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To Kill a Mockingbird

by Harper Lee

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Who aids Scout in her coming of age journey in To Kill a Mockingbird?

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While Harper Lee's To Kill a Mockingbird is obviously a classic tale of race relations in the South, it's also a story chronicling the education and growth of Jean Louise "Scout" Finch. While many characters aid Scout in her journey, none are as essential to her coming of age than her father, Atticus Finch.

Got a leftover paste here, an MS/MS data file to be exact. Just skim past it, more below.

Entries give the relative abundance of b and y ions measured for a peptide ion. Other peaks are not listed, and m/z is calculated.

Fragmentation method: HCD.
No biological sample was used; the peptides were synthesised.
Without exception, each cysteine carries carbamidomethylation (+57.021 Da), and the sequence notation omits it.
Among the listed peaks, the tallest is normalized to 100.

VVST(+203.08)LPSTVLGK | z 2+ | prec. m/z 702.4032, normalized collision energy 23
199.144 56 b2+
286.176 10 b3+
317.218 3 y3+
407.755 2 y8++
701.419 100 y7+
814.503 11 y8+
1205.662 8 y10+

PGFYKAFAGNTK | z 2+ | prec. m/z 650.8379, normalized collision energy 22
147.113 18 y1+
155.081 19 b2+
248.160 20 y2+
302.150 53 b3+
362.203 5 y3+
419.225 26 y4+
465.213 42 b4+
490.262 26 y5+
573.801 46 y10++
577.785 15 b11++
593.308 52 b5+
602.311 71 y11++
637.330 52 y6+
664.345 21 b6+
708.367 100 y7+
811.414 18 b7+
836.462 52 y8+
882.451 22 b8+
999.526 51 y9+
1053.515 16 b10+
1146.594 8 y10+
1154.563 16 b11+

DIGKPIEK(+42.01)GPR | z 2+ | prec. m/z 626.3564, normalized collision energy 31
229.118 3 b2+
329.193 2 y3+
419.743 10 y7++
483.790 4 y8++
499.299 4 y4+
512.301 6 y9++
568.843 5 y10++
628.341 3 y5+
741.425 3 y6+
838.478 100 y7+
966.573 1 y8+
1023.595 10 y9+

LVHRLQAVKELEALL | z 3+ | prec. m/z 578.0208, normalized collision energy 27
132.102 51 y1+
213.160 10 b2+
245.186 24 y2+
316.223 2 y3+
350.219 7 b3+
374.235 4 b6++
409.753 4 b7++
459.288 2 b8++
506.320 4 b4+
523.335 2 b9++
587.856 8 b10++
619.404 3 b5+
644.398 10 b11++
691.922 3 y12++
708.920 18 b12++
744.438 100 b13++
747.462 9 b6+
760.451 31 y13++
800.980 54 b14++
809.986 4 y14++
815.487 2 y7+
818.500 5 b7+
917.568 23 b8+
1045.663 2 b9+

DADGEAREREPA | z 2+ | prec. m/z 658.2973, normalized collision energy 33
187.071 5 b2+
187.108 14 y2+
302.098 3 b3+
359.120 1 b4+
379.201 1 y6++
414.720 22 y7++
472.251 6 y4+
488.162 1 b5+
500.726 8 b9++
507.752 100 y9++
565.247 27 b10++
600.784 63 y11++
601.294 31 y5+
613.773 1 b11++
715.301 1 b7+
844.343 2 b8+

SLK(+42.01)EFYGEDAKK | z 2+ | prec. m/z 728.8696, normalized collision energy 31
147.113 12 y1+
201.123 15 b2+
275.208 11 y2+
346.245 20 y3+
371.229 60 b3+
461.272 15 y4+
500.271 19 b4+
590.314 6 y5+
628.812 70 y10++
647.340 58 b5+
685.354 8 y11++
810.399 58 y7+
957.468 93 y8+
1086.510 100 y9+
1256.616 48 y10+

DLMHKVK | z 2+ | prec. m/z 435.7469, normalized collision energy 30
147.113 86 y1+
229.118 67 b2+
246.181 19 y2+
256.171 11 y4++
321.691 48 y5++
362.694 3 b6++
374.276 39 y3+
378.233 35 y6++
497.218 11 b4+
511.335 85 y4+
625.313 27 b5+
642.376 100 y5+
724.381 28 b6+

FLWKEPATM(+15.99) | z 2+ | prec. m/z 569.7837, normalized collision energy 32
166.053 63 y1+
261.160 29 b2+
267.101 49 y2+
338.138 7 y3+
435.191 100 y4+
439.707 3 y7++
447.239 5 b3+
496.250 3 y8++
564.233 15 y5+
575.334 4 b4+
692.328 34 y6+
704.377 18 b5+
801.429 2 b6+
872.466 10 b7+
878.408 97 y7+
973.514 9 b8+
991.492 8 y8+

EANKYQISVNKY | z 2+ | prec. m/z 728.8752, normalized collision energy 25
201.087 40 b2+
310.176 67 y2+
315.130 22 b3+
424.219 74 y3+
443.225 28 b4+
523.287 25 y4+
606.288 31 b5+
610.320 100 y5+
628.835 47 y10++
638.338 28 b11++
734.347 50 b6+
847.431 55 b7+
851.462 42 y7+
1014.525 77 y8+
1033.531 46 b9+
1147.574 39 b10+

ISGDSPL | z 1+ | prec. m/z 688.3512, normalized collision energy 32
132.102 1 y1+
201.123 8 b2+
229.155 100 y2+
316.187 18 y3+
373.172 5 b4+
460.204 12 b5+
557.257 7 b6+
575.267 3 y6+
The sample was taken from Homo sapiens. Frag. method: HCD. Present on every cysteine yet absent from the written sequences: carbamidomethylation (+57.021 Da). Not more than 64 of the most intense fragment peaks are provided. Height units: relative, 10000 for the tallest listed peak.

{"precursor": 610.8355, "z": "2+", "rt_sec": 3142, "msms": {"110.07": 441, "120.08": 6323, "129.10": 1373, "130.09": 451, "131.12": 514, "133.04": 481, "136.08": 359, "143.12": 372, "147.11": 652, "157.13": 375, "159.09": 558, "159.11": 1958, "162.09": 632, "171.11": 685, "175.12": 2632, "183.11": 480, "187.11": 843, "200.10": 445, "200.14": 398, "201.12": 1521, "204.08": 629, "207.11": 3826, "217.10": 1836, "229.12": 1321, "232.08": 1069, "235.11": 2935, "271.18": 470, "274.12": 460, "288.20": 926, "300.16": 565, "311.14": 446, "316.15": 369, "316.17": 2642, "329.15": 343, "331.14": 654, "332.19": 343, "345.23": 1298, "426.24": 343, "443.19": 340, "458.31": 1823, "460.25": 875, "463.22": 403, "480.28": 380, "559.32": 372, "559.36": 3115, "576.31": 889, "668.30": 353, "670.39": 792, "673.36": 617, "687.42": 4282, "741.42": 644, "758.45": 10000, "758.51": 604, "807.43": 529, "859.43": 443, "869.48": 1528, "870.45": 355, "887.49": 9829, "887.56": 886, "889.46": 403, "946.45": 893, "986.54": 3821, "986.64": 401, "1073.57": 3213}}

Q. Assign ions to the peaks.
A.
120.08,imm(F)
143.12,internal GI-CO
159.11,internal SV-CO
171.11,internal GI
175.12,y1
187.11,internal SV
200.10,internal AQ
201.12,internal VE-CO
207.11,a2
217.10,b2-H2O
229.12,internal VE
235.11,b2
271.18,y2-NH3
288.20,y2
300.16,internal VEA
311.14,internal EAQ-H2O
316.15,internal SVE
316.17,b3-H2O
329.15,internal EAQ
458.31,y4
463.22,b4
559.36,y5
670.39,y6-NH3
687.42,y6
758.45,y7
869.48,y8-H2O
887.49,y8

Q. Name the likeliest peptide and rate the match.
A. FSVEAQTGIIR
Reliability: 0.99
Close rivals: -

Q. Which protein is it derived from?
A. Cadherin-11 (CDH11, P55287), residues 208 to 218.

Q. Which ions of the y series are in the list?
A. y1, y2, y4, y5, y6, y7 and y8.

Principled, intelligent, independent, and kind, Atticus Finch is one of the most brilliantly written and most beloved characters in contemporary literature. While he often consigns himself to "doing the best he can" with raising his children, it's clear from the beginning that he is instrumental in helping Scout to become a mature, principled adult in her own right. For instance, in the first chapters of the novel, Atticus urges Scout to consider things from other people's perspectives, rather than simply condemning a person for holding beliefs other than her own. This simple advice, the advice to walk around in someone else's shoes for a change, becomes a central mantra in a novel that increasingly focuses on alternative ways of perceiving race, gender, family values, education, and the legal process. While this nugget of wisdom is not the only advice Atticus offers Scout, it is certainly one of the most important, as it helps elevate Scout above the ignorance and dull devotion to tradition that paralyzes most of the other residents of Maycomb County. 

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